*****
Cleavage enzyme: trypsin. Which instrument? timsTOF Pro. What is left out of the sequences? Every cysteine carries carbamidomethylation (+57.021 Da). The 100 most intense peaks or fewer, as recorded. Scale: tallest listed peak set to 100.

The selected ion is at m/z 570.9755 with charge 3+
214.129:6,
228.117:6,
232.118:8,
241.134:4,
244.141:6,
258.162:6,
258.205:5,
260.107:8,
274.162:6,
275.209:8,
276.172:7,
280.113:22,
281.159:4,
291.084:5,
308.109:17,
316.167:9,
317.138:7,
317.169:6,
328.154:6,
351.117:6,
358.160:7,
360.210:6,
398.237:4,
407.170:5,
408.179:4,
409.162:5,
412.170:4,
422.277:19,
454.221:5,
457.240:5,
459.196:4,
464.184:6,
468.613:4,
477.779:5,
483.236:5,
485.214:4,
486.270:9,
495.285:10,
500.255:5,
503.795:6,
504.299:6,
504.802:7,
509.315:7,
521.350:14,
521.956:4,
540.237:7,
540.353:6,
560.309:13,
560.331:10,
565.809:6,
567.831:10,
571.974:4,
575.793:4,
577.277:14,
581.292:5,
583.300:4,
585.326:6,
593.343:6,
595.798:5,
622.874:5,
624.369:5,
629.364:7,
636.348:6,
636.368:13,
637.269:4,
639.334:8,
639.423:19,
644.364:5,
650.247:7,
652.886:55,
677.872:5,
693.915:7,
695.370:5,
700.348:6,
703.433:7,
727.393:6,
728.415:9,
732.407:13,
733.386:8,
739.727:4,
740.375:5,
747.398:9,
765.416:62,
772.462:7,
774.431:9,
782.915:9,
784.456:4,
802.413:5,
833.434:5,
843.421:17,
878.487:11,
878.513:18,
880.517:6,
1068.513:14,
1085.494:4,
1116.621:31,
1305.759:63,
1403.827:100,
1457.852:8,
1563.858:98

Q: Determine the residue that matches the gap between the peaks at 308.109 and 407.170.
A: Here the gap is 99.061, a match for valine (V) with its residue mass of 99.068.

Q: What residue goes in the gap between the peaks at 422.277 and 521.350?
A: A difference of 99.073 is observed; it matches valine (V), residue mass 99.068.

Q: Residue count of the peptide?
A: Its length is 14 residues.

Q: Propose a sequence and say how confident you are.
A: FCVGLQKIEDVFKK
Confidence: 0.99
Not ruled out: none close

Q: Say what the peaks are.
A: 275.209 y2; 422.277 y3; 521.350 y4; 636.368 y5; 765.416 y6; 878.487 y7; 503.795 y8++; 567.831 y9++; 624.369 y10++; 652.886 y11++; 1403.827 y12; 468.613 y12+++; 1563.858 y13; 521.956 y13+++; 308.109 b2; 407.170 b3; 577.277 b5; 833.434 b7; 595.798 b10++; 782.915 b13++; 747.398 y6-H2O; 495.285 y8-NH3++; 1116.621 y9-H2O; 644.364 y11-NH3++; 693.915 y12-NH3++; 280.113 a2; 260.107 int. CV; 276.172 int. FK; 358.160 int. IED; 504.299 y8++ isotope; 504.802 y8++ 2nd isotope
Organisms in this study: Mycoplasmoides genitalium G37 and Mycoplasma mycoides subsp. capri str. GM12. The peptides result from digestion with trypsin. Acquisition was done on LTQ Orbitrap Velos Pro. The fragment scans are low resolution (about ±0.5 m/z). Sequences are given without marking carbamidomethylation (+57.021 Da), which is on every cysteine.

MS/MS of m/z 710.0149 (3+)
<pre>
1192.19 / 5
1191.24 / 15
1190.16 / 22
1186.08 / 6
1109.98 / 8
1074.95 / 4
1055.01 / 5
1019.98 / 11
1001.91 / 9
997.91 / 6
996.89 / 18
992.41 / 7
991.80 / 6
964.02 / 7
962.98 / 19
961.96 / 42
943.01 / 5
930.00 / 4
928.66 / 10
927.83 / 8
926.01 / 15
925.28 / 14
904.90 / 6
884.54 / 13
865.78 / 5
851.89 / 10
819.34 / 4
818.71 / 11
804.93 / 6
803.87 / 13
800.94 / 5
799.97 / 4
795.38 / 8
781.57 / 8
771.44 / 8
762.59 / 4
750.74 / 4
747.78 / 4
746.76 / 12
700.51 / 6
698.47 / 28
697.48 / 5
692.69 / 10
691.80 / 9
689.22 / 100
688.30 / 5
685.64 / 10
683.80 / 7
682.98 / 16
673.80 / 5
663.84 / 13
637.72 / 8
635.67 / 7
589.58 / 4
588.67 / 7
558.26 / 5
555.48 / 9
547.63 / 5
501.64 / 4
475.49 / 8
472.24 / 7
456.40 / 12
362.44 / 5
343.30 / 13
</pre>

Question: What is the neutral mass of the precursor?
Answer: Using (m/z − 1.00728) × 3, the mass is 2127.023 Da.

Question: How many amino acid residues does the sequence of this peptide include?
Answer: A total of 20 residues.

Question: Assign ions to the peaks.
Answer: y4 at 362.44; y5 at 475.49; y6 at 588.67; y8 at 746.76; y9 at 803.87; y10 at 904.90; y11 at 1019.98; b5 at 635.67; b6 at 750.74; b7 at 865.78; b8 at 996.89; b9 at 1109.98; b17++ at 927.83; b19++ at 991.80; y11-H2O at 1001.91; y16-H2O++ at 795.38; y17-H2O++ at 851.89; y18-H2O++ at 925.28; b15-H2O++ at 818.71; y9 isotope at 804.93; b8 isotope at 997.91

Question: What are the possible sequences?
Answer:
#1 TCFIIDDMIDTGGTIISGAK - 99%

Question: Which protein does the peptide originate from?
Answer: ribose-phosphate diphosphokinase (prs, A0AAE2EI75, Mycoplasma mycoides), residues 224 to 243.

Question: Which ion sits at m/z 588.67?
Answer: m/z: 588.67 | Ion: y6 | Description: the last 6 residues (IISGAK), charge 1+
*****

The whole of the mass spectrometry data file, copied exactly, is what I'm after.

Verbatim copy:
Cleavage enzyme: trypsin. Which instrument? timsTOF Pro. What is left out of the sequences? Every cysteine carries carbamidomethylation (+57.021 Da). The 100 most intense peaks or fewer, as recorded. Scale: tallest listed peak set to 100.

The selected ion is at m/z 570.9755 with charge 3+
214.129:6,
228.117:6,
232.118:8,
241.134:4,
244.141:6,
258.162:6,
258.205:5,
260.107:8,
274.162:6,
275.209:8,
276.172:7,
280.113:22,
281.159:4,
291.084:5,
308.109:17,
316.167:9,
317.138:7,
317.169:6,
328.154:6,
351.117:6,
358.160:7,
360.210:6,
398.237:4,
407.170:5,
408.179:4,
409.162:5,
412.170:4,
422.277:19,
454.221:5,
457.240:5,
459.196:4,
464.184:6,
468.613:4,
477.779:5,
483.236:5,
485.214:4,
486.270:9,
495.285:10,
500.255:5,
503.795:6,
504.299:6,
504.802:7,
509.315:7,
521.350:14,
521.956:4,
540.237:7,
540.353:6,
560.309:13,
560.331:10,
565.809:6,
567.831:10,
571.974:4,
575.793:4,
577.277:14,
581.292:5,
583.300:4,
585.326:6,
593.343:6,
595.798:5,
622.874:5,
624.369:5,
629.364:7,
636.348:6,
636.368:13,
637.269:4,
639.334:8,
639.423:19,
644.364:5,
650.247:7,
652.886:55,
677.872:5,
693.915:7,
695.370:5,
700.348:6,
703.433:7,
727.393:6,
728.415:9,
732.407:13,
733.386:8,
739.727:4,
740.375:5,
747.398:9,
765.416:62,
772.462:7,
774.431:9,
782.915:9,
784.456:4,
802.413:5,
833.434:5,
843.421:17,
878.487:11,
878.513:18,
880.517:6,
1068.513:14,
1085.494:4,
1116.621:31,
1305.759:63,
1403.827:100,
1457.852:8,
1563.858:98

Q: Determine the residue that matches the gap between the peaks at 308.109 and 407.170.
A: Here the gap is 99.061, a match for valine (V) with its residue mass of 99.068.

Q: What residue goes in the gap between the peaks at 422.277 and 521.350?
A: A difference of 99.073 is observed; it matches valine (V), residue mass 99.068.

Q: Residue count of the peptide?
A: Its length is 14 residues.

Q: Propose a sequence and say how confident you are.
A: FCVGLQKIEDVFKK
Confidence: 0.99
Not ruled out: none close

Q: Say what the peaks are.
A: 275.209 y2; 422.277 y3; 521.350 y4; 636.368 y5; 765.416 y6; 878.487 y7; 503.795 y8++; 567.831 y9++; 624.369 y10++; 652.886 y11++; 1403.827 y12; 468.613 y12+++; 1563.858 y13; 521.956 y13+++; 308.109 b2; 407.170 b3; 577.277 b5; 833.434 b7; 595.798 b10++; 782.915 b13++; 747.398 y6-H2O; 495.285 y8-NH3++; 1116.621 y9-H2O; 644.364 y11-NH3++; 693.915 y12-NH3++; 280.113 a2; 260.107 int. CV; 276.172 int. FK; 358.160 int. IED; 504.299 y8++ isotope; 504.802 y8++ 2nd isotope
Organisms in this study: Mycoplasmoides genitalium G37 and Mycoplasma mycoides subsp. capri str. GM12. The peptides result from digestion with trypsin. Acquisition was done on LTQ Orbitrap Velos Pro. The fragment scans are low resolution (about ±0.5 m/z). Sequences are given without marking carbamidomethylation (+57.021 Da), which is on every cysteine.

MS/MS of m/z 710.0149 (3+)
<pre>
1192.19 / 5
1191.24 / 15
1190.16 / 22
1186.08 / 6
1109.98 / 8
1074.95 / 4
1055.01 / 5
1019.98 / 11
1001.91 / 9
997.91 / 6
996.89 / 18
992.41 / 7
991.80 / 6
964.02 / 7
962.98 / 19
961.96 / 42
943.01 / 5
930.00 / 4
928.66 / 10
927.83 / 8
926.01 / 15
925.28 / 14
904.90 / 6
884.54 / 13
865.78 / 5
851.89 / 10
819.34 / 4
818.71 / 11
804.93 / 6
803.87 / 13
800.94 / 5
799.97 / 4
795.38 / 8
781.57 / 8
771.44 / 8
762.59 / 4
750.74 / 4
747.78 / 4
746.76 / 12
700.51 / 6
698.47 / 28
697.48 / 5
692.69 / 10
691.80 / 9
689.22 / 100
688.30 / 5
685.64 / 10
683.80 / 7
682.98 / 16
673.80 / 5
663.84 / 13
637.72 / 8
635.67 / 7
589.58 / 4
588.67 / 7
558.26 / 5
555.48 / 9
547.63 / 5
501.64 / 4
475.49 / 8
472.24 / 7
456.40 / 12
362.44 / 5
343.30 / 13
</pre>

Question: What is the neutral mass of the precursor?
Answer: Using (m/z − 1.00728) × 3, the mass is 2127.023 Da.

Question: How many amino acid residues does the sequence of this peptide include?
Answer: A total of 20 residues.

Question: Assign ions to the peaks.
Answer: y4 at 362.44; y5 at 475.49; y6 at 588.67; y8 at 746.76; y9 at 803.87; y10 at 904.90; y11 at 1019.98; b5 at 635.67; b6 at 750.74; b7 at 865.78; b8 at 996.89; b9 at 1109.98; b17++ at 927.83; b19++ at 991.80; y11-H2O at 1001.91; y16-H2O++ at 795.38; y17-H2O++ at 851.89; y18-H2O++ at 925.28; b15-H2O++ at 818.71; y9 isotope at 804.93; b8 isotope at 997.91

Question: What are the possible sequences?
Answer:
#1 TCFIIDDMIDTGGTIISGAK - 99%

Question: Which protein does the peptide originate from?
Answer: ribose-phosphate diphosphokinase (prs, A0AAE2EI75, Mycoplasma mycoides), residues 224 to 243.

Question: Which ion sits at m/z 588.67?
Answer: m/z: 588.67 | Ion: y6 | Description: the last 6 residues (IISGAK), charge 1+